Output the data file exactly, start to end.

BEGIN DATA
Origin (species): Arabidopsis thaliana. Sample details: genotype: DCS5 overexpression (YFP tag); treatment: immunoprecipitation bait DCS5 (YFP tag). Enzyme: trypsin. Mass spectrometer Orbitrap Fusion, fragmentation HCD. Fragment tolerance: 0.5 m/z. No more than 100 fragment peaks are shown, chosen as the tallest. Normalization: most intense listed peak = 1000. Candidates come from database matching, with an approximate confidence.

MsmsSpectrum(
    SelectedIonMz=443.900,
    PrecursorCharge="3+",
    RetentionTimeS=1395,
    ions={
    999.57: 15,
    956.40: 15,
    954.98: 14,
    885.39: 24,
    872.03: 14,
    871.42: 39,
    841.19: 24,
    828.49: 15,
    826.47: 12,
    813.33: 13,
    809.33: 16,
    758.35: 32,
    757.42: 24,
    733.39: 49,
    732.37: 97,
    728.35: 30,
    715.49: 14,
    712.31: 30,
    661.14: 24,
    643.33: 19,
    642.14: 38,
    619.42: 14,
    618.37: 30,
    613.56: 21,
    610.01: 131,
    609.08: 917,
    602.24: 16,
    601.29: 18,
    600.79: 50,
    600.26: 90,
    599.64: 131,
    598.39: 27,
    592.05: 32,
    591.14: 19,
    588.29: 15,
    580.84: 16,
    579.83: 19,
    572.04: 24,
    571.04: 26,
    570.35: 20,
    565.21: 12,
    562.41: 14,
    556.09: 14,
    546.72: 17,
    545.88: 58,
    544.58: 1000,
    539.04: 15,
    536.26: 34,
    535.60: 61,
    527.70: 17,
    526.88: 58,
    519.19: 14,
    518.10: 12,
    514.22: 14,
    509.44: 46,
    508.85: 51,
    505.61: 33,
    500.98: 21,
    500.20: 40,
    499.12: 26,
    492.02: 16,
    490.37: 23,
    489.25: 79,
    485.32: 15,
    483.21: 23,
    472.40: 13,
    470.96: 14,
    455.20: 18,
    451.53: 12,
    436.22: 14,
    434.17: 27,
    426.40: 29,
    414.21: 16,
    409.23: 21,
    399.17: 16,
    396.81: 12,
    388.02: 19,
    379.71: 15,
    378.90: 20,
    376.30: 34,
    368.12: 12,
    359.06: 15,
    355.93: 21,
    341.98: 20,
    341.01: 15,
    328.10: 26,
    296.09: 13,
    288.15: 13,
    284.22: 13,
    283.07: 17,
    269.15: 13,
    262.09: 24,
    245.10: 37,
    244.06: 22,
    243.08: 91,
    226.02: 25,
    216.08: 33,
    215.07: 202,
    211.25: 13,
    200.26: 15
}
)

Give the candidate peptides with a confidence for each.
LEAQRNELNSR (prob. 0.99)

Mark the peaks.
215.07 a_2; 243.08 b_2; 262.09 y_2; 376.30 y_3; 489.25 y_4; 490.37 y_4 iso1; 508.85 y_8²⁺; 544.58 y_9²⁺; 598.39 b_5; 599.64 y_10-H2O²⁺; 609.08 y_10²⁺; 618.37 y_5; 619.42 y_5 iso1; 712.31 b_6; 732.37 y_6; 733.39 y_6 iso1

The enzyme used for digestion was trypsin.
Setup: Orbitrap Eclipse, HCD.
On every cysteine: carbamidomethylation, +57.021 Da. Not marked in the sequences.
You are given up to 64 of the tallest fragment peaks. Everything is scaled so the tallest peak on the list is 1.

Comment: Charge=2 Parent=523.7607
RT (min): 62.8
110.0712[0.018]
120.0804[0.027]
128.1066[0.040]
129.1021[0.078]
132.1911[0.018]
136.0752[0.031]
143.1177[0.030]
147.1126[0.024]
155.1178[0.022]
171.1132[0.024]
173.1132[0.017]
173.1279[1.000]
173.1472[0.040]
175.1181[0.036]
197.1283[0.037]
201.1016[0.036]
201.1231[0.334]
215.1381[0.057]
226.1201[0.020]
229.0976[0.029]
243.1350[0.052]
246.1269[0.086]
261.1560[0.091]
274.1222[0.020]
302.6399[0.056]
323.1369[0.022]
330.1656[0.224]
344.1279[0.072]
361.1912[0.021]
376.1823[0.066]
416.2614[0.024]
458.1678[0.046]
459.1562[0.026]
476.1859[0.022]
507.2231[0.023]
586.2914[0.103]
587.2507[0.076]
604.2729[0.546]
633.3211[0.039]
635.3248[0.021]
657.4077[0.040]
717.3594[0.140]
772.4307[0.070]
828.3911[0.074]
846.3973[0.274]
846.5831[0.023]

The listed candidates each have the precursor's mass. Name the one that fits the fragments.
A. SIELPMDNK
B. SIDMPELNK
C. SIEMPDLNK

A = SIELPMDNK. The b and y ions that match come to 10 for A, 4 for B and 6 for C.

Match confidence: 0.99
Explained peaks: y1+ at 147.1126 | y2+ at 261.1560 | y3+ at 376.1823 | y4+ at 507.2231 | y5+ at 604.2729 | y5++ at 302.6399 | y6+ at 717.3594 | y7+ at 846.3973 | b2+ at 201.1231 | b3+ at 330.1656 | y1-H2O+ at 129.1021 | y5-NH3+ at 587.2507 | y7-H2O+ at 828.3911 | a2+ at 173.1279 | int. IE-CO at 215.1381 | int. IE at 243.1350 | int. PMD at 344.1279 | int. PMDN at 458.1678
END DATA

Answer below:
Origin (species): Arabidopsis thaliana. Sample details: genotype: DCS5 overexpression (YFP tag); treatment: immunoprecipitation bait DCS5 (YFP tag). Enzyme: trypsin. Mass spectrometer Orbitrap Fusion, fragmentation HCD. Fragment tolerance: 0.5 m/z. No more than 100 fragment peaks are shown, chosen as the tallest. Normalization: most intense listed peak = 1000. Candidates come from database matching, with an approximate confidence.

MsmsSpectrum(
    SelectedIonMz=443.900,
    PrecursorCharge="3+",
    RetentionTimeS=1395,
    ions={
    999.57: 15,
    956.40: 15,
    954.98: 14,
    885.39: 24,
    872.03: 14,
    871.42: 39,
    841.19: 24,
    828.49: 15,
    826.47: 12,
    813.33: 13,
    809.33: 16,
    758.35: 32,
    757.42: 24,
    733.39: 49,
    732.37: 97,
    728.35: 30,
    715.49: 14,
    712.31: 30,
    661.14: 24,
    643.33: 19,
    642.14: 38,
    619.42: 14,
    618.37: 30,
    613.56: 21,
    610.01: 131,
    609.08: 917,
    602.24: 16,
    601.29: 18,
    600.79: 50,
    600.26: 90,
    599.64: 131,
    598.39: 27,
    592.05: 32,
    591.14: 19,
    588.29: 15,
    580.84: 16,
    579.83: 19,
    572.04: 24,
    571.04: 26,
    570.35: 20,
    565.21: 12,
    562.41: 14,
    556.09: 14,
    546.72: 17,
    545.88: 58,
    544.58: 1000,
    539.04: 15,
    536.26: 34,
    535.60: 61,
    527.70: 17,
    526.88: 58,
    519.19: 14,
    518.10: 12,
    514.22: 14,
    509.44: 46,
    508.85: 51,
    505.61: 33,
    500.98: 21,
    500.20: 40,
    499.12: 26,
    492.02: 16,
    490.37: 23,
    489.25: 79,
    485.32: 15,
    483.21: 23,
    472.40: 13,
    470.96: 14,
    455.20: 18,
    451.53: 12,
    436.22: 14,
    434.17: 27,
    426.40: 29,
    414.21: 16,
    409.23: 21,
    399.17: 16,
    396.81: 12,
    388.02: 19,
    379.71: 15,
    378.90: 20,
    376.30: 34,
    368.12: 12,
    359.06: 15,
    355.93: 21,
    341.98: 20,
    341.01: 15,
    328.10: 26,
    296.09: 13,
    288.15: 13,
    284.22: 13,
    283.07: 17,
    269.15: 13,
    262.09: 24,
    245.10: 37,
    244.06: 22,
    243.08: 91,
    226.02: 25,
    216.08: 33,
    215.07: 202,
    211.25: 13,
    200.26: 15
}
)

Give the candidate peptides with a confidence for each.
LEAQRNELNSR (prob. 0.99)

Mark the peaks.
215.07 a_2; 243.08 b_2; 262.09 y_2; 376.30 y_3; 489.25 y_4; 490.37 y_4 iso1; 508.85 y_8²⁺; 544.58 y_9²⁺; 598.39 b_5; 599.64 y_10-H2O²⁺; 609.08 y_10²⁺; 618.37 y_5; 619.42 y_5 iso1; 712.31 b_6; 732.37 y_6; 733.39 y_6 iso1

The enzyme used for digestion was trypsin.
Setup: Orbitrap Eclipse, HCD.
On every cysteine: carbamidomethylation, +57.021 Da. Not marked in the sequences.
You are given up to 64 of the tallest fragment peaks. Everything is scaled so the tallest peak on the list is 1.

Comment: Charge=2 Parent=523.7607
RT (min): 62.8
110.0712[0.018]
120.0804[0.027]
128.1066[0.040]
129.1021[0.078]
132.1911[0.018]
136.0752[0.031]
143.1177[0.030]
147.1126[0.024]
155.1178[0.022]
171.1132[0.024]
173.1132[0.017]
173.1279[1.000]
173.1472[0.040]
175.1181[0.036]
197.1283[0.037]
201.1016[0.036]
201.1231[0.334]
215.1381[0.057]
226.1201[0.020]
229.0976[0.029]
243.1350[0.052]
246.1269[0.086]
261.1560[0.091]
274.1222[0.020]
302.6399[0.056]
323.1369[0.022]
330.1656[0.224]
344.1279[0.072]
361.1912[0.021]
376.1823[0.066]
416.2614[0.024]
458.1678[0.046]
459.1562[0.026]
476.1859[0.022]
507.2231[0.023]
586.2914[0.103]
587.2507[0.076]
604.2729[0.546]
633.3211[0.039]
635.3248[0.021]
657.4077[0.040]
717.3594[0.140]
772.4307[0.070]
828.3911[0.074]
846.3973[0.274]
846.5831[0.023]

The listed candidates each have the precursor's mass. Name the one that fits the fragments.
A. SIELPMDNK
B. SIDMPELNK
C. SIEMPDLNK

A = SIELPMDNK. The b and y ions that match come to 10 for A, 4 for B and 6 for C.

Match confidence: 0.99
Explained peaks: y1+ at 147.1126 | y2+ at 261.1560 | y3+ at 376.1823 | y4+ at 507.2231 | y5+ at 604.2729 | y5++ at 302.6399 | y6+ at 717.3594 | y7+ at 846.3973 | b2+ at 201.1231 | b3+ at 330.1656 | y1-H2O+ at 129.1021 | y5-NH3+ at 587.2507 | y7-H2O+ at 828.3911 | a2+ at 173.1279 | int. IE-CO at 215.1381 | int. IE at 243.1350 | int. PMD at 344.1279 | int. PMDN at 458.1678